One hot summer day I perched on the edge of a minimally-padded chair, back stiffening as I took in the prosecutor’s closing argument. I was a petit juror in the Washington DC Superior Court. And the prosecutor had a baseball.
He clapped the baseball in his right hand onto his left palm, as though punctuating his final reminder to the jury: the evidence, The Evidence, THE EVIDENCE.
I imagine the baseball was a last-minute prop decision as the attorney left home that morning. It wasn’t relevant to the alcohol-and-drug-infused munchie break gone horribly wrong we’d heard about all the previous week (the weapon in that story was a gun, not a baseball). Still, it got my attention.
The evidence, the evidence, the evidence—a lawyer’s refrain. Realtors, too, have their own famous refrain: Location, location, location. And in publishing I’d like to think that authors, editors, illustrators, and well, pretty much everyone involved in producing reading materials are ultimately concerned with the audience. The audience, The Audience, THE AUDIENCE.
Do you need to consider audience in everything you write? Even something straightforward like, say, a cookbook? Yes, you do. The Sacramento Bee recently ran an article by David Mas Masumoto in their Views on Food series that illustrates this point beautifully. Masumoto reflected on his experience writing a peach cookbook. Here is a sampling of the audience characteristics he took into account:
Do the recipes require the cook to run out to Whole Foods to search for a special herb? Do the recipes assume access to higher end equipment? And how does that mirror the values of the recipe writer? For example, what tools does the typical cook have? Do you write a recipe that requires a Dutch oven or dough hooks or include an oblique reference to a KitchenAid? Again, a moment of values clarification: This cookbook has the feel of a working-class hand-mixer-and-blender-kitchen pedigree.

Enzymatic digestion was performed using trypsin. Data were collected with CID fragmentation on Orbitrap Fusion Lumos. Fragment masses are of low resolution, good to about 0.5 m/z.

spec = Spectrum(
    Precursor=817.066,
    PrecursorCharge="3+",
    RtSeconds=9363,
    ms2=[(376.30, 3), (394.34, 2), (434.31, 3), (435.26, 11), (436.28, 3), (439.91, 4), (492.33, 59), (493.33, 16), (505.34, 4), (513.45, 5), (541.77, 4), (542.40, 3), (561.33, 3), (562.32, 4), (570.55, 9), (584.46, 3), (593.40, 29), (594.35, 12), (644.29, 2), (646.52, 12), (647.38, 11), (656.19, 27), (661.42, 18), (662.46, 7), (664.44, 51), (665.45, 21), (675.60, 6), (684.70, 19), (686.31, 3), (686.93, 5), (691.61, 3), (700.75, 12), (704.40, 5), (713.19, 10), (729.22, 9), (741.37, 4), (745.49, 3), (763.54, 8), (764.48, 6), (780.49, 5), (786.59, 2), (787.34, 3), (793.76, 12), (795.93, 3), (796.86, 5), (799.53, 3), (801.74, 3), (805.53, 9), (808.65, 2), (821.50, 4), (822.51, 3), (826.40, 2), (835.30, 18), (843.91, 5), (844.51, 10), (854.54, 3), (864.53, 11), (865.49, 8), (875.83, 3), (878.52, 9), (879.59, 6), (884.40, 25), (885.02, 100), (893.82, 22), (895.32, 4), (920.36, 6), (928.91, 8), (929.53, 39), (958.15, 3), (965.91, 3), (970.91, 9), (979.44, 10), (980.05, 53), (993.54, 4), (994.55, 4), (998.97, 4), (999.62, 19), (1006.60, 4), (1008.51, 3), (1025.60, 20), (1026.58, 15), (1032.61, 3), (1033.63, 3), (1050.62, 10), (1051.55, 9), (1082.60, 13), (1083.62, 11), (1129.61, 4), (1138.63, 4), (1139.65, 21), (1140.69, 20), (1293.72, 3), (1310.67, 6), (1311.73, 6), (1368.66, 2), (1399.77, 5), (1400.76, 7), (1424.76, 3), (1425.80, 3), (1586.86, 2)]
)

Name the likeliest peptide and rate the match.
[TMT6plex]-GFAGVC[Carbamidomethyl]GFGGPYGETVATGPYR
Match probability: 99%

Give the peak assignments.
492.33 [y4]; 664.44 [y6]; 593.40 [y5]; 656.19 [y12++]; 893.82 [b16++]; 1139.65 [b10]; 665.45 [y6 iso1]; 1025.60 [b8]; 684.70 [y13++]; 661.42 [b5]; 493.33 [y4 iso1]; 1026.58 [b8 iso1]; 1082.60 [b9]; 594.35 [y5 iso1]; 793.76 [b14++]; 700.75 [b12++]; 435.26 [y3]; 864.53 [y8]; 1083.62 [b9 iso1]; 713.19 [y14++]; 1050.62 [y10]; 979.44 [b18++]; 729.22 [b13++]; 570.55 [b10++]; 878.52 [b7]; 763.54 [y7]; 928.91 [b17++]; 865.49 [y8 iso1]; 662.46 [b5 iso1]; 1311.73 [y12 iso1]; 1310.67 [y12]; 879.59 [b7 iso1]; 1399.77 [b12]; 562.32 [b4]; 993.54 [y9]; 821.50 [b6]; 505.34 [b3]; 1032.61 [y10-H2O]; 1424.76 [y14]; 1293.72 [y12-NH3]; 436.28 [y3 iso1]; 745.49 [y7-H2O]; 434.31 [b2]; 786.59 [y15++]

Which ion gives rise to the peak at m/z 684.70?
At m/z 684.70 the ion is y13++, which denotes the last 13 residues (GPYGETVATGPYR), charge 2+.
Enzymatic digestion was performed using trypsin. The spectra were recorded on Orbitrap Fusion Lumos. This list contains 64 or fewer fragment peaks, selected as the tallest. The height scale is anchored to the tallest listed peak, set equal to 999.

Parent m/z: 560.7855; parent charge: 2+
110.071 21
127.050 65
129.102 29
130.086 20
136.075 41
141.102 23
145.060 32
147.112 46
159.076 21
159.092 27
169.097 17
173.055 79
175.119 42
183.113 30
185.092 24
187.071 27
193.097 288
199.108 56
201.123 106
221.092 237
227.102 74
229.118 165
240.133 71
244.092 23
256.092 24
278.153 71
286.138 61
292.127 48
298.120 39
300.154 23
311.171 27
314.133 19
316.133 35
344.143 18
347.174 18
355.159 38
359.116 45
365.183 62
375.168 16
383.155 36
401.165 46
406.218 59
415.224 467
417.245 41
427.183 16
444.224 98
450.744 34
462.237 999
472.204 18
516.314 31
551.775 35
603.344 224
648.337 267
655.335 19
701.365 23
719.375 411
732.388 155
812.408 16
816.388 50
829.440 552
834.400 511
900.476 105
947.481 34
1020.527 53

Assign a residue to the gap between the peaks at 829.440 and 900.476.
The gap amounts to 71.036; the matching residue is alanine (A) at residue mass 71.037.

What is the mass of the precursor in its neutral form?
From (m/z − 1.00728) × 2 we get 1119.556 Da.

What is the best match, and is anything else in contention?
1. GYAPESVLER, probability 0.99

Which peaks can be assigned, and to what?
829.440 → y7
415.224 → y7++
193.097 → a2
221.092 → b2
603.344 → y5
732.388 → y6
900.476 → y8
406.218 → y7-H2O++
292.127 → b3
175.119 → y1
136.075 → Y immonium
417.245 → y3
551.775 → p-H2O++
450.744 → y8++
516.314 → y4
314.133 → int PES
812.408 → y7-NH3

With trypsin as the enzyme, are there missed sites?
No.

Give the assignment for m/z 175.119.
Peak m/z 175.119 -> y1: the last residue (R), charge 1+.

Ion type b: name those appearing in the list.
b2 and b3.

Since this was a book about peaches, we quickly realized that on the farm, we’re spoiled by access to the ripest, softest and best peaches. But the recipes needed to be written with “the typical” in mind, with allowances – such as sweetness and firmness – embedded in instructions. Not all peaches are created equal.
What audience are you trying to reach with your book? Everyone? Wrong answer.
Even jurors, who are supposed to represent a broad swath of the public, are carefully vetted. Like home cooks and peaches, not all readers are created equal. Their needs and goals are diverse, as are their abilities and outside resources.
Are you trying to reach readers under 30? Great! So that reference to a wringer washing machine…yeah, you might want to flesh that out a bit. What does a wringer machine look like? How much physical effort does it require to use? How many garments per minute or per hour can it wring out? You don’t have to spell out every detail, but you should find a way to work in a few basic facts so your target reader isn’t left shrugging (or putting down the book to go a-Googling).
Are you writing for moms of newborns who need to read in quick snatches at odd times of day? Or (let’s be honest here) while they’re sitting on the toilet? Great! Consider using lots of headings to break things up, and include plenty of laughs.
Here’s a quick exercise for you, based on a cookbook I happen to have on my shelf at home, but rarely use: What audience is this book for? What audience is it NOT for?